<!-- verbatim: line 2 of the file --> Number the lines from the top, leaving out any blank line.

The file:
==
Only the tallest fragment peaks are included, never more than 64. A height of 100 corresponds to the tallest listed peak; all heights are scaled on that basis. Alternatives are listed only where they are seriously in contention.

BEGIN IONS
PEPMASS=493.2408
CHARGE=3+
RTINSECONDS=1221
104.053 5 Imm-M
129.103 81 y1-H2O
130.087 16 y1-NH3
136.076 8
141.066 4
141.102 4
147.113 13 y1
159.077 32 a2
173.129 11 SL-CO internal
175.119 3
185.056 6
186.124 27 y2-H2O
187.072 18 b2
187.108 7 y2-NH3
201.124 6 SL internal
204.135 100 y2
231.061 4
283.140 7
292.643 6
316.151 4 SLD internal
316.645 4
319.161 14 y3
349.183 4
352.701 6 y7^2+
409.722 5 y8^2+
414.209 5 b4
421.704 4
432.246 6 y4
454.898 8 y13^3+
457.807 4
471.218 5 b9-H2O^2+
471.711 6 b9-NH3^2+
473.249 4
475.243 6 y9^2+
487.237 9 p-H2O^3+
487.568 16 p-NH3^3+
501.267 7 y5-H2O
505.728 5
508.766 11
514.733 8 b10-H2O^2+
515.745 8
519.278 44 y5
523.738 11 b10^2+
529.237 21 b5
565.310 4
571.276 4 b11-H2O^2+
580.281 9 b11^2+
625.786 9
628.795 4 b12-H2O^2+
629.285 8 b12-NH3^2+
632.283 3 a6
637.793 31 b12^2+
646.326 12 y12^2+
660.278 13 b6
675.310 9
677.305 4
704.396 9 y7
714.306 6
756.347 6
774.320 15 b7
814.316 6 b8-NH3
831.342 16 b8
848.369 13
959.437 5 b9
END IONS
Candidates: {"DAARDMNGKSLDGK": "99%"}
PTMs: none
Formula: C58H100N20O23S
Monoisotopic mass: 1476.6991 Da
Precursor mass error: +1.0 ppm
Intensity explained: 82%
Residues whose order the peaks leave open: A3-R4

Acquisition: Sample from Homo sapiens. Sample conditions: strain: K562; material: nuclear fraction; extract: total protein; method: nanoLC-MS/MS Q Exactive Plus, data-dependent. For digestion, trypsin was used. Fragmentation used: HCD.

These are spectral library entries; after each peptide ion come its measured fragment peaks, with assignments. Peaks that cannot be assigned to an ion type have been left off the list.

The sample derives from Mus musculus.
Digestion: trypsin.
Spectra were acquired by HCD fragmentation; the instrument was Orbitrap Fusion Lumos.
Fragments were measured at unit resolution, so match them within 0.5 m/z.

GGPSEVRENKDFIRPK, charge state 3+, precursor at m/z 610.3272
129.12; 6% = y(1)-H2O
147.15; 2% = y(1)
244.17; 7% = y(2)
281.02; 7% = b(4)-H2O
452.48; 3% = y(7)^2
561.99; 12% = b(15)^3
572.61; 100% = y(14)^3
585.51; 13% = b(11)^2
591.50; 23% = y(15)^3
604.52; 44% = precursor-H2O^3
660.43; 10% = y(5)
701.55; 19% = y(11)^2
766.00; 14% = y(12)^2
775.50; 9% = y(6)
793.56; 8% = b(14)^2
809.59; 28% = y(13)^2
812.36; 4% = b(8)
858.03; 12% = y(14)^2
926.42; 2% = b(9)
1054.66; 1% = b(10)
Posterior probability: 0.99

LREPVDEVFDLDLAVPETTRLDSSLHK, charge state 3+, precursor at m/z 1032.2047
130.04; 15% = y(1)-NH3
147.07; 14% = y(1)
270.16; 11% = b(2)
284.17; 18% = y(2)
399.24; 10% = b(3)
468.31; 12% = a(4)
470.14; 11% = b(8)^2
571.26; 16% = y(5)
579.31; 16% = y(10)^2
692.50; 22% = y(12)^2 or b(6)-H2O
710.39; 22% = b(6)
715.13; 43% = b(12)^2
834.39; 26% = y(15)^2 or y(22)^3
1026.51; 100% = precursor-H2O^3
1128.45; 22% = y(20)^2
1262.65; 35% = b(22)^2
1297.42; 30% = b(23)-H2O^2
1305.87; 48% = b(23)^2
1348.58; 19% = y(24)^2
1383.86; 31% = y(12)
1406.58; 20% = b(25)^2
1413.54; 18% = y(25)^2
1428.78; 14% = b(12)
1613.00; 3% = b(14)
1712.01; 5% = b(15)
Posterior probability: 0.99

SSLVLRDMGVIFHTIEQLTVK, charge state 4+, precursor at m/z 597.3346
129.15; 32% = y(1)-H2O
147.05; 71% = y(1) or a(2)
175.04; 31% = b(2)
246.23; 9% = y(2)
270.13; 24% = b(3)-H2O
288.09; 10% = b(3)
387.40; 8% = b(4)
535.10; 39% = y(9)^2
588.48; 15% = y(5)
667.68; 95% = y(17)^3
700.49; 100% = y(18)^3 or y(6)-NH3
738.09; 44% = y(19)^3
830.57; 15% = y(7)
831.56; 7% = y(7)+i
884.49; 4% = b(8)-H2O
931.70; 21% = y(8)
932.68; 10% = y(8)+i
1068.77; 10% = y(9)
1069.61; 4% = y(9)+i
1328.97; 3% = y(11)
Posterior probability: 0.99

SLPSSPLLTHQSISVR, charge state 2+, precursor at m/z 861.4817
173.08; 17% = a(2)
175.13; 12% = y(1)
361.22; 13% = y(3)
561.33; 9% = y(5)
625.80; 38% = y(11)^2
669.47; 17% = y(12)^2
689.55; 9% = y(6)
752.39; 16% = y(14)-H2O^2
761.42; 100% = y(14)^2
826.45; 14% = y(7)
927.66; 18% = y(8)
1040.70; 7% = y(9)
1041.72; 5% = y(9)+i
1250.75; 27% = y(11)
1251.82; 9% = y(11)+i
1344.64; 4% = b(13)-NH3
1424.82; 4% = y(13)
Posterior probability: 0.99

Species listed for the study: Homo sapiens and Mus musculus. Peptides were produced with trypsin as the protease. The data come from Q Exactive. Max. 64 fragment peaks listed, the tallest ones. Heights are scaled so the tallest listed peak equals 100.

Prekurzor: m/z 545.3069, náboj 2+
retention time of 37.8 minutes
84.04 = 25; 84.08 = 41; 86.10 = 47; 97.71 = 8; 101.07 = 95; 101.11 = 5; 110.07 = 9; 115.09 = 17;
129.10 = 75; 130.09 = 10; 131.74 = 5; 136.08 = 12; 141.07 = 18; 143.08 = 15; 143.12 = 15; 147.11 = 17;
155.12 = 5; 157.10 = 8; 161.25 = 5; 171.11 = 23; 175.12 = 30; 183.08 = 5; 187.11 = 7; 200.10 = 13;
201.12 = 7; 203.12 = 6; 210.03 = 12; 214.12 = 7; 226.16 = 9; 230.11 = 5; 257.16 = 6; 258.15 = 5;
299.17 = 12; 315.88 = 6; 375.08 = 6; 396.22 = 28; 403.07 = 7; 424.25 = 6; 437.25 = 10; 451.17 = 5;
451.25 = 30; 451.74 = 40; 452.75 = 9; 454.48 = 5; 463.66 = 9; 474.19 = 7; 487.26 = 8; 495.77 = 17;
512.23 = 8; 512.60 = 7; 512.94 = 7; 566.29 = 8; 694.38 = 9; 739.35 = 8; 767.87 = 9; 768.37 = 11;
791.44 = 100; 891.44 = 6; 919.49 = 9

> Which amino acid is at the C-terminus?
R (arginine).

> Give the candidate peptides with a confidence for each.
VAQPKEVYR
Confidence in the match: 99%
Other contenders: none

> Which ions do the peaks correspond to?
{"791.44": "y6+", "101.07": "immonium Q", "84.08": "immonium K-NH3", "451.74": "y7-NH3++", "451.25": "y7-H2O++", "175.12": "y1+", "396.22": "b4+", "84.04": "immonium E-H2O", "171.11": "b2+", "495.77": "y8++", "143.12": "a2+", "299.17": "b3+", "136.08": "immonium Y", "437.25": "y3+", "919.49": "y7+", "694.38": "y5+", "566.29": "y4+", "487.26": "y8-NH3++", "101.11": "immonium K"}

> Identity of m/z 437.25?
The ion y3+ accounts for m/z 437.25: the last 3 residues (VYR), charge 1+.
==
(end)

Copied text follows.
BEGIN IONS